As Fratantoni said, the divisive nature of the vote is noteworthy. The trio of dissents represents the most in a Fed vote since December 2014. Two regional presidents indicated a preference to keep the federal funds rate unchanged, while the third, James Bullard of St. Louis, pushed for an even larger rate cut of 50 basis points.

At a news conference after the committee meeting, Federal Reserve chairman Jerome Powell said that the group “took this step to keep the economy strong.” He added that although the outlook for the national economy remains healthy, it is “a time of difficult judgments” and rates could see another cut this year if the economy shows further weakness. Fannie Mae, among others, projects another rate cut in December.

The cut already has one high-profile detractor in President Donald Trump, who has aggressively berated the Fed on Twitter for not cutting rates already. Trump lamented Wednesday’s action as not enough of a cut, haranguing Powell and the Fed in a tweet for having “no ‘guts,’ no sense, [and] no vision.” He also added a further jab at Powell — who Trump nominated to the chairman’s post in 2017 — calling him a “terrible communicator.”

Reprinted from the Scotsman Guide of September 18th, 2019

Waiting for that lowest rate?

September 9th, 2019

“Fixed mortgage rates could fall to 3.3% by the end of the year as the nation’s economy slows, according to Lawrence Yun, chief economist of the National Association of Realtors. That would put the rate just a smidge below the 3.31% seen in November of 2012 – the lowest average for a 30-year fixed mortgage in Freddie Mac data going back to 1971.”

ABBA First Mortgage quoted a 3.25%, 30 year fixed rate mortgages with a .5 discount point at that time back in 2012.  Incidentally, we closed a purchase loan recently for 3.375% with 0 points for a client with the right parameters when the rates had hit a low and he was prepared to lock in the rate with us for he had “set the table” by completing the application and had already been pre-approved.  Other clients also have done the same and have taken advantage of just having to lock in their rate because they had already “set the table” with us.  Please call us at 910-332-0650 so that you too can be ready to obtain the lowest rate available for your needs as well.  Or, if you’d rather,  complete the Full Online Application that is found on our site at:

https://5329129220.mortgage-application.net/WebApp/Start.aspx?oempage=1

We look forward to working with you and for you.

Excerpts in quotes taken from Housing Wire Newsletter Sept. 9 2019

Owning a home vs. renting? According to BOA study it’s no contest! Take advantage of ABBA First mortgage rate specials now! Call 910-332-0650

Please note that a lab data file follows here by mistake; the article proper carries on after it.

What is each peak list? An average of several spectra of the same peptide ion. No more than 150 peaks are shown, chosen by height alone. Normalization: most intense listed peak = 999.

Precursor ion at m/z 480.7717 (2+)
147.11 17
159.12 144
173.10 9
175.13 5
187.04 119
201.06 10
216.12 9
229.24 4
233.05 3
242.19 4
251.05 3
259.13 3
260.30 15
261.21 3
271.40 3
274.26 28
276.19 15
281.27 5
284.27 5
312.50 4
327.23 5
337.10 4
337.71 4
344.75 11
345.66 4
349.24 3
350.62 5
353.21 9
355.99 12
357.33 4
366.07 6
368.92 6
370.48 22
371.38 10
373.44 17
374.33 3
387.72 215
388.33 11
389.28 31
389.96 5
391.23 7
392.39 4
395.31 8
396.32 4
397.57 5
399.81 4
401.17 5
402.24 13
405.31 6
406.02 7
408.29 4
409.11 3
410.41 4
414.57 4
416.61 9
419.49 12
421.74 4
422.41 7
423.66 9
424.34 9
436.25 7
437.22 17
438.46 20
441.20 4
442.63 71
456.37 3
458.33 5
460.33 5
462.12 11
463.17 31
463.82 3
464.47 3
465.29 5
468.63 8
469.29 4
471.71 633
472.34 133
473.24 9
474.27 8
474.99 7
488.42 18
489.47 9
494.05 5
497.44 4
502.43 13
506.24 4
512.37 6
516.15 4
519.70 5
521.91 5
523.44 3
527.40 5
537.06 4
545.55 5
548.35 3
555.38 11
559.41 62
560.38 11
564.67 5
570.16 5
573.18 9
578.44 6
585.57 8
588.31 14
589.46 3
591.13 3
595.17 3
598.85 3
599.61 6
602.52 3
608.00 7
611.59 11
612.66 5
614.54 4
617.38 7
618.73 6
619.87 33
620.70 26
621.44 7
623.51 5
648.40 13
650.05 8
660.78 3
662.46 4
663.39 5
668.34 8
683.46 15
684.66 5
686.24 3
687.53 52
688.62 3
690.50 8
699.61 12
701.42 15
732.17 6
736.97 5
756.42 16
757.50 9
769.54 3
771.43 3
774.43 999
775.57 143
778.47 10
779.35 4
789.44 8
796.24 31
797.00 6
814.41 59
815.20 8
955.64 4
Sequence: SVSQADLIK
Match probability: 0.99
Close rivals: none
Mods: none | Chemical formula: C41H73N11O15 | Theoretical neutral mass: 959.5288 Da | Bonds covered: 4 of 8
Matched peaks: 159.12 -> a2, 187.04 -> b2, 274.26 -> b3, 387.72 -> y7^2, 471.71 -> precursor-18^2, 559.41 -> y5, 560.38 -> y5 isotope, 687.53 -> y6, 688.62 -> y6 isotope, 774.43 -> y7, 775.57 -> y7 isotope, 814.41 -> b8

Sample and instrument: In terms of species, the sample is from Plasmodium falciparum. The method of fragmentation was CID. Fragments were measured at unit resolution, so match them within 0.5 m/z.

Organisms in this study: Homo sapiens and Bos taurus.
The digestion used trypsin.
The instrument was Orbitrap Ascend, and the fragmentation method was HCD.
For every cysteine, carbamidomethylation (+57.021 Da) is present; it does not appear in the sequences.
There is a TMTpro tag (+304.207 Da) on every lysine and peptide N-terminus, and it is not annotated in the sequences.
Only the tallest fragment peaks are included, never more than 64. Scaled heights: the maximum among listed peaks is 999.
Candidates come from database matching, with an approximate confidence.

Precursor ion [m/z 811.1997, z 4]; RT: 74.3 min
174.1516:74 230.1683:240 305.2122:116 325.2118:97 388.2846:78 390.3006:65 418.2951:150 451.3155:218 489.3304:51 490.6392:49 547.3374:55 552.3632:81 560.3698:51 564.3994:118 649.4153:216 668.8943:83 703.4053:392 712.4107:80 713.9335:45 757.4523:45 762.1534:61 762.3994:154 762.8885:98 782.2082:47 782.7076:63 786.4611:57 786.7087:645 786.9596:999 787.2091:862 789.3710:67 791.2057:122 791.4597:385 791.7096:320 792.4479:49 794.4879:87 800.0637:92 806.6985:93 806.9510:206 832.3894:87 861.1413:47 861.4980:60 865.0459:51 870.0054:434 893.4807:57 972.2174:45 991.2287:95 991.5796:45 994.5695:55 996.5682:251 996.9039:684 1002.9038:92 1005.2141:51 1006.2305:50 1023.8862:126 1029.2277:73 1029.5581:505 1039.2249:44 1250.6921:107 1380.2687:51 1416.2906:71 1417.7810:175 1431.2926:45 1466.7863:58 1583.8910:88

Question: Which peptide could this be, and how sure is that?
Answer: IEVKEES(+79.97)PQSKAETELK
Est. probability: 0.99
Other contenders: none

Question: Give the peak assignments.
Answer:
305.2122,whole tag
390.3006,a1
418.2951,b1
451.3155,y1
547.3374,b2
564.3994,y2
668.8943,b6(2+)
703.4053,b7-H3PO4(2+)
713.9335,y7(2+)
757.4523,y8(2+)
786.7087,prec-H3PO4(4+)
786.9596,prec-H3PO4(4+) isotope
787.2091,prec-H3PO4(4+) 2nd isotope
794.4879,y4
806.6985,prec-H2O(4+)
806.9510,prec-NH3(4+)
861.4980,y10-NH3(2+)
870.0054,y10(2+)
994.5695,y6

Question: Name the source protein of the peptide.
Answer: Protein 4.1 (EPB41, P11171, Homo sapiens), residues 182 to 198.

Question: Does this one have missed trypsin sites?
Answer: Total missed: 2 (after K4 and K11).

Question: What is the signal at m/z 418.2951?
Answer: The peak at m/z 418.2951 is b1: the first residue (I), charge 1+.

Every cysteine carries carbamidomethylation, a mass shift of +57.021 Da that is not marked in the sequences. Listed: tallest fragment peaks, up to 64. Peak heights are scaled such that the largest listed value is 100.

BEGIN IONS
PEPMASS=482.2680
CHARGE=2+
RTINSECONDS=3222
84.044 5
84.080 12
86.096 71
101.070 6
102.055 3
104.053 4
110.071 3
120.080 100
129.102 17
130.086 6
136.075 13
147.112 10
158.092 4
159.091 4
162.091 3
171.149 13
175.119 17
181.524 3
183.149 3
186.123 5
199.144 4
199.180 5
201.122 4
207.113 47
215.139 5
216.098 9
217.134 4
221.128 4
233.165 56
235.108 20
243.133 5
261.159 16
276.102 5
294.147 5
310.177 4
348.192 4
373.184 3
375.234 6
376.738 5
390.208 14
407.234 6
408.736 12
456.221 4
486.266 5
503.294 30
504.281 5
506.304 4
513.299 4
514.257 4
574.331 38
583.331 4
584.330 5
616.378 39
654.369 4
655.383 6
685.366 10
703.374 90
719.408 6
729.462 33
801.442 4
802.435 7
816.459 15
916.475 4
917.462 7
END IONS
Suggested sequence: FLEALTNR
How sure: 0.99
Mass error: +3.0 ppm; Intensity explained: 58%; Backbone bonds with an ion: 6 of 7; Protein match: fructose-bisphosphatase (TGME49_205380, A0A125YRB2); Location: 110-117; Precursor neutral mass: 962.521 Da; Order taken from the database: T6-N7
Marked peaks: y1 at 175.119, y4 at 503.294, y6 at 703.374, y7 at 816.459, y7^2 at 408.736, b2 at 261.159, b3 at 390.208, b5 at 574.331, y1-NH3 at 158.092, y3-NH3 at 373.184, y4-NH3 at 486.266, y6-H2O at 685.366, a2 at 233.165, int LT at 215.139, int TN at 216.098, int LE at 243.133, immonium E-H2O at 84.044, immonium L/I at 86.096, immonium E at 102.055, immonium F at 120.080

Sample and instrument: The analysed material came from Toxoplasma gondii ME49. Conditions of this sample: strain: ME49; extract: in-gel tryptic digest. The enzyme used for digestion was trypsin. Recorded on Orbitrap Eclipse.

September 6th, 2019

Homeownership has been so positive for most owners, that they would never choose to return to renting.

A new study from the Bank of America found that 83% would never go back and 93% said that their lives have been happier because of homeownership.

The Homebuyer Insights Report also discovered that 88% said buying their home was the best decision they ever made while 79% said it has changed them for the better.

Emotional attachment and improved lifestyle both contribute to their happiness. And many said they have benefitted from new hobbies such as gardening/landscaping and interior design/remodeling.

“We know how much homeownership means, and we see examples every day of how owning a home gives our clients the power to build personal wealth and make memories,” said D. Steve Boland, head of Consumer Lending at Bank of America. “They’ve told us very clearly that homeownership is invaluable, and that’s why we’re actively providing assistance with down payment and closing costs to help people buy homes and create a new lifestyle.”

Being able to house the whole family under one roof (24%), a sense of pride (47%), and allowing them to entertain more (49%) were all cited as positive changes since buying a home.

Emotions vs. equity
While respondents said homeownership builds both emotional and financial equity, it is the emotional value that is most important.

More than half of current homeowners define a home as a place to make memories, compared to 42% who view a home as a financial investment.

Most Americans agree that owning one is a way to build lifelong memories with loved ones, and 70% say they are more emotionally attached to their homes than they anticipated. More than two-thirds believe it would be difficult to move from their home because of the memories made there.

Rates are still amongst the lowest ever

August 29th, 2019

For the week ending August 22, Freddie Mac announced that 30-year fixed rates fell to 3.55% from 3.60% the week before. The average for 15-year loans decreased to 3.03% and the average for five-year ARMs moved down to 3.32%. A year ago, 30-year fixed rates averaged 4.51%, almost 1.0% higher than today. “The drop in rates continues to stimulate the real estate market and the economy. Home purchase demand is up five percent from a year ago and has noticeably strengthened since the early summer months, while refinances surged to their highest share in three and a half years. Households that refinanced in the second quarter of 2019 will save an average of $1,700 a year, which is equivalent to about $140 each month. The benefit of lower rates is not only shoring up home sales, but also providing support to homeowner balance sheets via higher monthly cash flow and steadily rising home equity,” said Sam Khater, Chief Economist, Freddie Mac.

Note: Rates indicated do not include fees and points and are provided for evidence of trends only. They should not be used for comparison purposes.